The US’ First Solar-Powered Roadside Sound Barrier Systems Will Power 100 Houses

Not bad for what is normally wasted space.
Christopher McFadden

The state of Massachusetts might become the first to install the first-ever solar-powered roadside sound barrier, Energy News Network reported. Designed by a local company called Ko-Solar, this innovative system will replace old regular barrier panels with solar ones. 

The company specializes in installing panels in less obvious places like industrial estates, and parking lots, so this application would be the perfect addition to their repertoire. If all goes to plan, Interstate 95 in the Boston area may get an interesting renewable facelift very soon. 

To this end, Ko-Solar has worked to develop a pilot project with the Massachusetts Department of Transportation (MassDOT) to put solar panels on a half-mile stretch of sound barriers on the interstate. This will be achieved by attaching a metal grid to the sides of around 160 existing concrete sound barriers on the southbound side of the I-95. 

“If this is successful, it opens the door to many more sites,” said Mohammed Siddiqui, a partner in Ko-Solar, the company developing the project with the Massachusetts Department of Transportation. “Why don’t we just adapt what we already have and retrofit those existing structures? Most states have sound barriers.”

The grid will not only mount the panels to the sound barriers, but it will allow them to be angled to maximize solar capture during the day. The panels will be installed on the roadside face of the barrier.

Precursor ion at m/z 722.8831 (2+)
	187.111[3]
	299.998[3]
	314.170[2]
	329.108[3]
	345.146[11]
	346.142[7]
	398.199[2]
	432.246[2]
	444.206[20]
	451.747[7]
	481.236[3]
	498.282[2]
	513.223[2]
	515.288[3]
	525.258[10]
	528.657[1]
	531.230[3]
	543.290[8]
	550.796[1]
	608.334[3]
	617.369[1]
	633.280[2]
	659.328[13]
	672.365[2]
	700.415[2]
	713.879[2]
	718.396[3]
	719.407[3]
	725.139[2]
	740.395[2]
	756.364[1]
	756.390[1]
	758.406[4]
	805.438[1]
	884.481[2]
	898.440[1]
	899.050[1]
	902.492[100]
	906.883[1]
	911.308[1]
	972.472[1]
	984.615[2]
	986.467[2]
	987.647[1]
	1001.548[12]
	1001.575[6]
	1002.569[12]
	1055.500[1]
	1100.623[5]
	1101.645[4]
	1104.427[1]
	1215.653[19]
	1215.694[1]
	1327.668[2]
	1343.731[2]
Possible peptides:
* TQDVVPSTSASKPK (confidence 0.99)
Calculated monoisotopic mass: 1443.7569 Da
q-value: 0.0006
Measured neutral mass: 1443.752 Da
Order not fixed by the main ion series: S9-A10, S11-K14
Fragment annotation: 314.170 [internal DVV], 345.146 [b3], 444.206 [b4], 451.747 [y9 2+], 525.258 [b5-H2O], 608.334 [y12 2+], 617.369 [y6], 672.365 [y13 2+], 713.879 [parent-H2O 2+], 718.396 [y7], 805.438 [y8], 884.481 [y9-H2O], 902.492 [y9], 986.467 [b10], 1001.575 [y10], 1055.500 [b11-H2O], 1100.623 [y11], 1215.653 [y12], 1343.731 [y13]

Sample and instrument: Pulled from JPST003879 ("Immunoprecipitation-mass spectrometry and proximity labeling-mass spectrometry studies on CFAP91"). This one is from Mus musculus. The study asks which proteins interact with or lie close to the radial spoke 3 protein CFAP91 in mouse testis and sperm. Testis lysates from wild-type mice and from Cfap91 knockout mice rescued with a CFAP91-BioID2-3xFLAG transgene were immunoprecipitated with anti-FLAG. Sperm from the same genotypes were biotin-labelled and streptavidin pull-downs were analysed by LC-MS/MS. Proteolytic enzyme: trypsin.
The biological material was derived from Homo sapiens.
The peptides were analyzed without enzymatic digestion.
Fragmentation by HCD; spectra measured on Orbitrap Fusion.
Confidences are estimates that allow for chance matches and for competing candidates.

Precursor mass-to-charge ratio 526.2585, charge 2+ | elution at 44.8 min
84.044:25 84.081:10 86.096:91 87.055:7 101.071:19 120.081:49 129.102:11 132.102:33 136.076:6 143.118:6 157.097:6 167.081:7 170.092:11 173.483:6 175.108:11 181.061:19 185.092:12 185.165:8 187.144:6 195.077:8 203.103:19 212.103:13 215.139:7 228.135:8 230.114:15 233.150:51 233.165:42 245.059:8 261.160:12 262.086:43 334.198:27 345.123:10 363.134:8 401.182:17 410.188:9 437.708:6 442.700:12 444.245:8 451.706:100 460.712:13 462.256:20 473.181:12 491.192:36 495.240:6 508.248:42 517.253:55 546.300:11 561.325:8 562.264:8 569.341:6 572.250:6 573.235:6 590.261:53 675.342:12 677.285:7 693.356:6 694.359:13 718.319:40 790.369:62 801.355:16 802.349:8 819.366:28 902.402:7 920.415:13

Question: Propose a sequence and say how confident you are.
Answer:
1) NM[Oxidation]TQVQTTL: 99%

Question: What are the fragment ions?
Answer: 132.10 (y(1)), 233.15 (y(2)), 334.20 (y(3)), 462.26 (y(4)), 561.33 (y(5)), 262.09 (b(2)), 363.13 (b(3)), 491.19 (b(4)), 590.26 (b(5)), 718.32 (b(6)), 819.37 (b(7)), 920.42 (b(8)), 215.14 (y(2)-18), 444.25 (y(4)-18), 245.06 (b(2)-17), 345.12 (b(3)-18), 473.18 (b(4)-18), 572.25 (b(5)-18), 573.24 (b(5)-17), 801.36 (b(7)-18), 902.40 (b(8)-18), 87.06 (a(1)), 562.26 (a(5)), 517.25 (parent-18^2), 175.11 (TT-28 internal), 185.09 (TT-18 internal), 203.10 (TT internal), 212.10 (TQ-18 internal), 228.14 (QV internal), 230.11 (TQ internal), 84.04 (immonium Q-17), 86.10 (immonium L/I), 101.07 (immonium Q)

Ownership of the installation will be awarded to Solect Solar, and the MassDOT will buy any power generated by the panels at a few cents per kilowatt-hour cheaper than the basic utility rate.

It is expected that this innovative pilot project will be able to generate around 800 megawatt-hours of power every single year. Not bad for what is normally wasted space. It should also be enough power to supply electricity to 100 homes.

The project does have some potential pitfalls, however. The sound barrier solar installation will be closely monitored by the state to ensure that the metal grids do not affect the structural integrity of the sound barriers. 

They also want to know how the local weather may, or may not, affect the sound barriers too. It is also important to find out if the panels may introduce a potential glare risk to drivers. 

This interesting pilot project forms parts of the wider Massachusetts Solar Massachusetts Renewable Target (SMART) program. This program offers incentives for residential and commercial solar projects throughout the Massachusetts area. 

"The installation qualifies for an extra 6 cents per kilowatt-hour under a provision that gives a boost to projects constructed over an area also used for transportation purposes. In September, the plan also received a $345,000 grant from the state Department of Energy Resources as part of a program that helps state agencies and colleges pursue clean energy projects," explains Energy News Network.

This interesting project will be the first of its kind in the United States and is expected to go live sometime in the spring of 2022. 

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